A young (age 9) Shirley tap-danced with Bill "Bojangles" Robinson to Raymond Scott's "Toy Trumpet" in the 1937 film Rebecca of Sunnybrook Farm. (YouTube clip here.) The scene was apparently captured in one continuous take. The Raymond Scott Quintette performed the tune, but do not appear on camera (though they do appear in costume in the above publicity still).

After their breakout radio and recording success in New York in 1937, Raymond and his band were signed to 20th Century-Fox and whisked off to Hollywood. They provided music for and sometimes appeared in a half-dozen or so films with such major stars as Carole Lombard, Fred Allen, Eddie Cantor, and Sonja Henie. Scott reportedly disliked the film industry, which he found shallow. About studio execs he once griped, "They think everything is wonderful." The costumes in the above photo were no doubt another reason for Scott to despise Tinseltown. "We are musicians," he groused, "not comedians."

The Marr Archives, which houses the Raymond Scott collection, includes a disc with an unfinished composition entitled "Shirley's Tune." It dates from the RSQ's Hollywood sojourn, but the unreleased work never made it into the film and its purpose remains a mystery. However, it was sampled by The Bran Flakes on the forthcoming remix album Raymond Scott Rewired, on the track "Shirley's Temple Bells," which you can hear on Soundcloud.

Tuesday, February 04, 2014

Alarm Will Sound/Dance Heginbotham: Twinned

John Heginbotham's dance work, Manhattan Research, featuring the music of Raymond Scott, premiered in August 2013 at Lincoln Center Out of Doors. Heginbotham returns to the Scott catalog with Twinned, a collaborative performance with music ensemble Alarm Will Sound, which debuts at the Metropolitan Museum of Art on February 20, in New York. Heginbotham will use seven short Scott electronic works as transition music during the evening's program, which includes music by Aphex Twin, Tyondai Braxton, and Edgard Varèse.

This is a one-evening performance at the Met's Charles Engelhard Court. Tickets are available here.

Monday, February 03, 2014

Raymond Scott Rewired

UPDATE (Feb 6): Raymond Scott Rewired now has a website.

As a musician, composer, bandleader, and inventor, Raymond Scott was a perfectionist, but not a stylistic purist. His late-1930s six-man "Quintette" crafted novelty jazz that layered ethnic contours and pan-global riffs over a propulsive beat. In the 1940s Scott's antic melodies were adapted in Warner Bros. cartoons because WB music director Carl Stalling found the compositions genetically animated. Scott's mid-century orchestral works were danceable, except when they veered into complex, cerebral concert-jazz. In the 1950s and '60s Scott invented and recorded with electronic instruments. He was a genre-hopper, reflecting a musical restlessness and adventurousness. Scott loved what he did, but craved what came next.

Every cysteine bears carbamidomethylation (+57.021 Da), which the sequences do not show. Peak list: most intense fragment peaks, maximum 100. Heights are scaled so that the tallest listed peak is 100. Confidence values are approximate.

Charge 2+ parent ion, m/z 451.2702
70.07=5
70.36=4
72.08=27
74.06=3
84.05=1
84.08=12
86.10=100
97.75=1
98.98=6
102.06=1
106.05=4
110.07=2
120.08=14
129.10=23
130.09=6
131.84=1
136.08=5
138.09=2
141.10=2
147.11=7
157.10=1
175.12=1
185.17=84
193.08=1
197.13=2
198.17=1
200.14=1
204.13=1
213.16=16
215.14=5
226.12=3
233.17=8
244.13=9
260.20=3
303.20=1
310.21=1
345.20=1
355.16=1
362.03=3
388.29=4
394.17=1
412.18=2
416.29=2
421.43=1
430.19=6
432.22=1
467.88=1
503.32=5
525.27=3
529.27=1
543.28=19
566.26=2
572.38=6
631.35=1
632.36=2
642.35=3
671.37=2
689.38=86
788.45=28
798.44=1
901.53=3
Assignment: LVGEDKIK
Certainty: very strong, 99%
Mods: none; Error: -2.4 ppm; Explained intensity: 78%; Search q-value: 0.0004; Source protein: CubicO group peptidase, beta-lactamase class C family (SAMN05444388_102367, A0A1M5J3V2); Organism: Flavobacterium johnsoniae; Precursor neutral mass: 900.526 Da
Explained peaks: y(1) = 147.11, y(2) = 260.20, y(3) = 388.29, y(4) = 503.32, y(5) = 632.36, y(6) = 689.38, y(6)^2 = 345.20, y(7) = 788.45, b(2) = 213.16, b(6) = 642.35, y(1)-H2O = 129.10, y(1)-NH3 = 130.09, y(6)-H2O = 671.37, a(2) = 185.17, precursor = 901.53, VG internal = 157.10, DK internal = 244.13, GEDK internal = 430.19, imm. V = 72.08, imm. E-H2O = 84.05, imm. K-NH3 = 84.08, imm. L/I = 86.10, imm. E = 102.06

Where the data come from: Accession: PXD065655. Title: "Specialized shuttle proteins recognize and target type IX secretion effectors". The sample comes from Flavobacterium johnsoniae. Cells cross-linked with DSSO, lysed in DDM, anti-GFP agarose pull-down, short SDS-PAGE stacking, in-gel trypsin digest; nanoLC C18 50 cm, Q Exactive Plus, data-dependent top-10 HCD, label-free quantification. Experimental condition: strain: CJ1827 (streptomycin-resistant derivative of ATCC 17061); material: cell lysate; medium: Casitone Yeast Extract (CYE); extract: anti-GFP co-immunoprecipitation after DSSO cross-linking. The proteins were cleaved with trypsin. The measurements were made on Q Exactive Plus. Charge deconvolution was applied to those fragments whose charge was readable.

As archivist for the Scott musical estate, I commissioned three remix artists to take apart Scott's catalog and reshape it in a fresh way. The Bran Flakes (Otis Fodder, Montreal), The Evolution Control Committee (TradeMark Gunderson, U.S.), and Go Home Productions (Mark Vidler, U.K.) were ftp'ed hundreds of Scott recordings in various genres, including unreleased material, spanning the 1930s to the 1980s. They were invited to have fun, but keep it rhythmic. Each contributed six audio montages with new titles, and they collaborated on Scott's signature tune, "Powerhouse."

The result is RAYMOND SCOTT REWIRED, produced for the Basta label. The album will be released in North America on February 18. Three tracks can be streamed on Soundcloud.

Over 250 sample sources were used in the construction of these 19 tracks. Those samples were edited, looped, flipped, and stretched; they were tweaked with EQ, pitch-shifted, compressed, and transformed. Disassembling one man's sonic legacy and reassembling the pieces into something different, something worth hearing repeatedly, requires an intuitive gift that approaches songwriting. Scott fans will recognize some passages, but in countless cases, the source recordings have been altered beyond recognition. The composer himself would have difficulty identifying his own works. The reconfigurations were done playfully, but respectfully. Nothing was destroyed. The originals still exist.

The cover art was adapted from an unfinished, untitled, black & white Jim Flora illustration from the 1950s.